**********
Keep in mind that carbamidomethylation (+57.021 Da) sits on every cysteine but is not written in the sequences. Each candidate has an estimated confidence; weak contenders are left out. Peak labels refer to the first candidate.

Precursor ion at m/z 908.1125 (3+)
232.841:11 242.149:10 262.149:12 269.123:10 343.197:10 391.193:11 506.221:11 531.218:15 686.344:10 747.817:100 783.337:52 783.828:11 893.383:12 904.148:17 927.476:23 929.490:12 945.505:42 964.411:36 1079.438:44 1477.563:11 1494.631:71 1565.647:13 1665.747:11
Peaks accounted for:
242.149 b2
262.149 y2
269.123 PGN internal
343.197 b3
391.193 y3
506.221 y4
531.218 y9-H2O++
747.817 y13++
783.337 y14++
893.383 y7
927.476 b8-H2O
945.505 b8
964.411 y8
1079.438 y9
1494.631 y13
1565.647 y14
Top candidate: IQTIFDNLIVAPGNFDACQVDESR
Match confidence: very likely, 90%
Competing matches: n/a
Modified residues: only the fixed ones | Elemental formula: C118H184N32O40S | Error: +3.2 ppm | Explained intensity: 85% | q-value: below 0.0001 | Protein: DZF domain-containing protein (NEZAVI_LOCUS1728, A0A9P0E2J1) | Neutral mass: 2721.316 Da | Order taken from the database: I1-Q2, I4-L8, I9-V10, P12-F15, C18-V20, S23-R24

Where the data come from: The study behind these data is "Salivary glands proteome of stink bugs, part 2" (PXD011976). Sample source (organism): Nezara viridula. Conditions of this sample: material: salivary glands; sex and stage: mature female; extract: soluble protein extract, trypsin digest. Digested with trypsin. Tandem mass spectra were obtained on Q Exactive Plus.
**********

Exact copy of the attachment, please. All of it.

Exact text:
Keep in mind that carbamidomethylation (+57.021 Da) sits on every cysteine but is not written in the sequences. Each candidate has an estimated confidence; weak contenders are left out. Peak labels refer to the first candidate.

Precursor ion at m/z 908.1125 (3+)
232.841:11 242.149:10 262.149:12 269.123:10 343.197:10 391.193:11 506.221:11 531.218:15 686.344:10 747.817:100 783.337:52 783.828:11 893.383:12 904.148:17 927.476:23 929.490:12 945.505:42 964.411:36 1079.438:44 1477.563:11 1494.631:71 1565.647:13 1665.747:11
Peaks accounted for:
242.149 b2
262.149 y2
269.123 PGN internal
343.197 b3
391.193 y3
506.221 y4
531.218 y9-H2O++
747.817 y13++
783.337 y14++
893.383 y7
927.476 b8-H2O
945.505 b8
964.411 y8
1079.438 y9
1494.631 y13
1565.647 y14
Top candidate: IQTIFDNLIVAPGNFDACQVDESR
Match confidence: very likely, 90%
Competing matches: n/a
Modified residues: only the fixed ones | Elemental formula: C118H184N32O40S | Error: +3.2 ppm | Explained intensity: 85% | q-value: below 0.0001 | Protein: DZF domain-containing protein (NEZAVI_LOCUS1728, A0A9P0E2J1) | Neutral mass: 2721.316 Da | Order taken from the database: I1-Q2, I4-L8, I9-V10, P12-F15, C18-V20, S23-R24

Where the data come from: The study behind these data is "Salivary glands proteome of stink bugs, part 2" (PXD011976). Sample source (organism): Nezara viridula. Conditions of this sample: material: salivary glands; sex and stage: mature female; extract: soluble protein extract, trypsin digest. Digested with trypsin. Tandem mass spectra were obtained on Q Exactive Plus.